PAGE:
Warning: SPOILERS ahead for IT
A lot of people like to watch horror movies, but fewer people are fans of jump-scares. In fact, for many they’re a hindrance – often used as a cheap trick that startles instead of scares, and can really affect the enjoyment of a movie. Instead of getting sucked into a palpable atmosphere or engrossed in the extended metaphors of a good horror story, viewers are drawn in by moments of manufactured tension before a sudden bang or shrill sound causes a fright. They’re often cheap in thrill and easily one of the less-desirable tropes of modern horror film-making.
As such, sometimes it’s nice to know in advance how jump-scary a film is. It can be an indication of quality – especially within mainstream horror where some franchises are entirely built on hollow frights – and it can also help an audience settle their nerves for the duration, bracing themselves for the sudden violin shriek and accompanying visual.
The new It isn’t as reliant on such devices as it could be. Building off the book, the film is much more a tone piece than many of its contemporaries. The tension is gradual and the imagery intended to be meaningful and memorable, rather than just something to generate some screams in the theater. That said, it’s a horror film made by a major studio in the 21st century, so of course there are a few moments where things are ramped up to get a reaction. Here’s a guide to some of the less subtle scares, so you know when to brace yourself for impact.
Patrick In The Sewer
A little while after Ben manages to get away from his bullies, Patrick – searching for Ben – stumbles onto one of the sewer pipelines that Pennywise inhabits. Arriving only moments before Ben and the other Losers have left, Patrick begins to look through the cavernous pipe, tip-toeing his way around. It’s as predictable a setup as one would imagine, and poor ol’ Patrick – as much of a jerk as he may have been – definitely doesn’t deserve what’s coming to him.
Walking through the grey water of the run-off, he sees some figures ahead of him, one of which sounds like a teenage girl – Betty Ripsom. Taking out his lighter to get a better look, he’s greeted by Betty’s undead face, with a small gaggle of other shambling corpses behind her. Patrick tries to run, but to no avail: Pennywise has got him and there’s nothing he can do about it, him being the first victim that shows us the extent of Pennywise’s power of manipulation.
Little Georgie In The Basement
One of the biggest scenes in the trailers is Bill encountering a ghostly George in his family’s flooded basement. Haunted by the loss of his little brother, Bill is taunted by the illusion to come and float with him (i.e. get eaten by Pennywise.) As Bill is watching Georgie, we see Pennywise’s head rise out of the water and slowly come into view. Bill’s talk with ghost-George escalates before Pennywise goes for the kill – only to be outrun by a not-to-be-fooled-so-easily-Bill.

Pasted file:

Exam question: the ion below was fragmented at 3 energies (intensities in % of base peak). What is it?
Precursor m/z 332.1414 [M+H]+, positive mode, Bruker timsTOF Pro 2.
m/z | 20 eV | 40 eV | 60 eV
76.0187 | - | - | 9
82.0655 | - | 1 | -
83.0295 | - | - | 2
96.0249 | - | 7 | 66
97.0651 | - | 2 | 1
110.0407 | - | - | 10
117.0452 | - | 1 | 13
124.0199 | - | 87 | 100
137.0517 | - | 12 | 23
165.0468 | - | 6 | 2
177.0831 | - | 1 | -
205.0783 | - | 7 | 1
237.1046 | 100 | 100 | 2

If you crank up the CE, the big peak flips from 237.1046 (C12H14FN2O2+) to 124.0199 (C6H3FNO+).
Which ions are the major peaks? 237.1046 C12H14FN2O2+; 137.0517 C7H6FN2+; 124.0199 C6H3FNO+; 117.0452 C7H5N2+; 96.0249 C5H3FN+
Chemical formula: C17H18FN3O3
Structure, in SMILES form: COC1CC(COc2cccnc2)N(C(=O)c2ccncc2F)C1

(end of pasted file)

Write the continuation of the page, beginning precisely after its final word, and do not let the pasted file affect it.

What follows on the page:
Bill’s grief over losing George is obviously a big focal point for the film, and thankfully it’s one they resist exploiting. As much as this scene could’ve been exploitative, it holds narrative weight and stands as a good character moment – a jump-scare that really matters, if you will.
It’s no surprise this scene has been the other most heavily used in press for the film, it’s a very chilling piece of cinema. An old camera projector the losers are using to look at a map of Derry starts to malfunction, jumping through all the slides loaded into it. A recurring image of Bill’s family before George’s vanishing is shown over and over and over as his mother slowly morphs into Pennywise the Dancing Clown, watching them through the photographs.
As the pictures change, the kids start messing with the projector to turn it off. Getting desperate, they knock the appliance to the floor, zooming in on Pennywise’s head at an obtuse angle. Suddenly, a giant Pennywise crawls out of the projection, stomping through Bill’s garage towards the gang before dissipating as quickly as he appeared. Shocked and rattled, the children regroup, Bill leading the charge that they have to face the circus menace once and for all if they want any of this to end, one of Pennywise’s biggest moves towards them ironically becoming the catalyst for Its downfall.
Like the novel, It is a movie that wants you to be scared by the concepts therein. It’s about gradual terror and suspense and mood rather than having the audience jump out of their seats. The characters and their chemistry is given greater weight than their fears. The moments when it does use jump-scares and other production tropes are still meaningful, because these people and what they’re facing is meaningful. It’s a horror movie about preparing to face fear, and now, maybe you might be too.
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